thickly set, and at stated periods come
off gradually without the feast ptun ; in
deed, thev may be cut or burnt off with
out iniurv. The roots remain in the
flesh, and grow again by degrees, in-
creasing to the length of half an inch,
underneath which, the skin is soft and
healthy. The youth is of Welsh pa
rents, and the youngest of ten children,
all of whom, except himself, have a fair
and clear skin. Ihe appearance is si
milar to that caused by the plica polo
nica, a disease well known in l'oland.
The Indian's opinion or the Book
of Mormon. An old Indian having at
tended a Mormon meeting, and heard
one of its advocates extol Mormonism ;
was requested to give his opinion of its
merits. lie began by detailing the great
good which had been done by the Bi
ble, of which God was the author. And
said he, the devil, seeing this, dctcrmi
ncd that ho would have a Bible of his
own, rind, accordingly, he wrote the
book of Mormon. But on examination
he felt ashamed of his work, and so he
hid it in Ontario county, N. Y.
But Jo
Smith dag it up, and published it as u
I rus!aftnn Imm I rw"1 ?
An anagram is the dissolution of snt
word or sentence into letters as ele
ments, and then making some other
word or sentence upon it, applicable to
persons or things named in such origi
nal word or sentence. Ihere aro
words of tho desription, both of ancient
and modern application, w hich exhibit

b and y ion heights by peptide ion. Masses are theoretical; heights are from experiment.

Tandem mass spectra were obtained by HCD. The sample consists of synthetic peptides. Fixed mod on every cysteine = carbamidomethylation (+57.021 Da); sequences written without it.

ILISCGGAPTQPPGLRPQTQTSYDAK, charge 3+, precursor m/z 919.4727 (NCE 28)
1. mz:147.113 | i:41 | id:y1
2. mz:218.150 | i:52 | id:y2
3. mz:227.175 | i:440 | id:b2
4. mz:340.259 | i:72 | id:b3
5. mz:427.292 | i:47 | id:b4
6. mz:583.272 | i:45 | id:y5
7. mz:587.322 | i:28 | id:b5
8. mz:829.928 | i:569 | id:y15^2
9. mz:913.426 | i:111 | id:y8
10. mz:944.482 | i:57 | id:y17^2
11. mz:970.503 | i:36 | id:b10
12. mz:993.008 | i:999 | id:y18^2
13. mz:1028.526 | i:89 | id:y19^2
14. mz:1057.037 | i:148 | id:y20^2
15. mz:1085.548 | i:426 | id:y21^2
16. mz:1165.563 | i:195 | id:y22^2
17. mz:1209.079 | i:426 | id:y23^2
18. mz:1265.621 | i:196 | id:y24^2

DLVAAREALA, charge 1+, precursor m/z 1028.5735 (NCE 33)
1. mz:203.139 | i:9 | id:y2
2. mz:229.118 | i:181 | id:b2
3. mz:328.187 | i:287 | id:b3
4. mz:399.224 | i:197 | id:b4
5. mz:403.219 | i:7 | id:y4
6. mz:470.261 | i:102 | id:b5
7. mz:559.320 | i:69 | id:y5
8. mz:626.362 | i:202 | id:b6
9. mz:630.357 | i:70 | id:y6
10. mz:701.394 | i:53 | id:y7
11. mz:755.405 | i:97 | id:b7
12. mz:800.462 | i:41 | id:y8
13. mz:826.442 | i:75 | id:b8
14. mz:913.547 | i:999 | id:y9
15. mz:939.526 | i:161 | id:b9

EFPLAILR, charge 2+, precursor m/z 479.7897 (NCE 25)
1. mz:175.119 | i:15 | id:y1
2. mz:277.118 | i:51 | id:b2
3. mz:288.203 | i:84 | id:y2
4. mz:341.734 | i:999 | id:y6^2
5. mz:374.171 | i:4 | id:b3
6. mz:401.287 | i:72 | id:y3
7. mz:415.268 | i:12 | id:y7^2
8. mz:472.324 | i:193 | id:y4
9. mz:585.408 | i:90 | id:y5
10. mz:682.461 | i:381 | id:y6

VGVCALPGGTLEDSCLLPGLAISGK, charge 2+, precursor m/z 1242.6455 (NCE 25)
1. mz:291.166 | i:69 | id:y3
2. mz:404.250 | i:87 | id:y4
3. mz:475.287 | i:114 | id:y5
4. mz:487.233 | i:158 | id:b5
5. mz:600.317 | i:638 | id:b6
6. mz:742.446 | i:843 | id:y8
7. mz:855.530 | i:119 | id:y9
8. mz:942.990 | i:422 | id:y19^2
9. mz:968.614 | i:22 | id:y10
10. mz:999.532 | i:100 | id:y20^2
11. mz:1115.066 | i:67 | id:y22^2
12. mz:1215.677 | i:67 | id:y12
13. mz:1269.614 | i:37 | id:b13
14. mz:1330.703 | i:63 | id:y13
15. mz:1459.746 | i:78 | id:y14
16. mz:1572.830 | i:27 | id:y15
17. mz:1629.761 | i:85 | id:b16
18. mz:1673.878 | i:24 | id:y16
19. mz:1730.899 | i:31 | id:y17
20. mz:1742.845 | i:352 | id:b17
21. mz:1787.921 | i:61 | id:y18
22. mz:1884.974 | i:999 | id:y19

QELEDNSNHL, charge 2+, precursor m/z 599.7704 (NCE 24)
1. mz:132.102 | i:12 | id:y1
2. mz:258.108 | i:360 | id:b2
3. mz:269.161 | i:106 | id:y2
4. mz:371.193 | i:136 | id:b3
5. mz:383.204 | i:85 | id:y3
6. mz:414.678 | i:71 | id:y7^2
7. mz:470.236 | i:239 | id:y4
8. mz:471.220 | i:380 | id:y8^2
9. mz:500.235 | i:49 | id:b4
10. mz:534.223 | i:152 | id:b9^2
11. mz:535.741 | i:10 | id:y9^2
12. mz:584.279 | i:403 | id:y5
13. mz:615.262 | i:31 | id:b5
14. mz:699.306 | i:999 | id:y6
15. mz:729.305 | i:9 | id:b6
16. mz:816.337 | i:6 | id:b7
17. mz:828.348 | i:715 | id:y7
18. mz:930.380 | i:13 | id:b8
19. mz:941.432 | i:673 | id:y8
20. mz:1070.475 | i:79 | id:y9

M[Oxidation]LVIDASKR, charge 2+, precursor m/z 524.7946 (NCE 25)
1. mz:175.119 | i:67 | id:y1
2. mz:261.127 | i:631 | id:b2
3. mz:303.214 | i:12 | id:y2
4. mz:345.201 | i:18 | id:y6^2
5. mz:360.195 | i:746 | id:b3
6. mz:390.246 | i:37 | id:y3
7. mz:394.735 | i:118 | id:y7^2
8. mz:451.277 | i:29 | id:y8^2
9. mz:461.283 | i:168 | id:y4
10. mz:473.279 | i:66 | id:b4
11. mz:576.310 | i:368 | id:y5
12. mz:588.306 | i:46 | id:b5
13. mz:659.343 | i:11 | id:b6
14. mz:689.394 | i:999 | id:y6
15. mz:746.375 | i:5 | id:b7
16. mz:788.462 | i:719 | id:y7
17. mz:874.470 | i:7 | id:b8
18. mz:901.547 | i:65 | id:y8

coincidences that are surprising, and af
ford a very peculiar fund of amuses
inent. The following is a selection of
some of the best transpositions:
a Sr c?.
Old England,
Radical Reform,
Comical Trade.
A nice cold pie.
All great sins.
Sly ware. i
Spare him not. j
March on. (
Goldon Land.
Best in Prayer.
IVine Thumps,
Nay I repent if.
Rare mad frolic.
To love Ruin.
Great Helps.
DiARftnoEA. People need not b
long troubled with that disorder, so gen
erally prevalent at this season, com
monly known as the summer of bowel
complaint, when the certain remedy
therefor may be found on every man's
dinner table, in the shape of salt and
vinegar. Iwo tea spoonsful of tlie
former, dissolved in half a gill of latter,
and swallowed at a draught, will in
most cases effect an instant cure. Th
second dose, if needed, will assuredly
accomplish it. We are ready to giv
our certificate in the premises, for we
witnessed the proof. The recipe should
be published annually, every summer.
iNantuckct Lnquirer.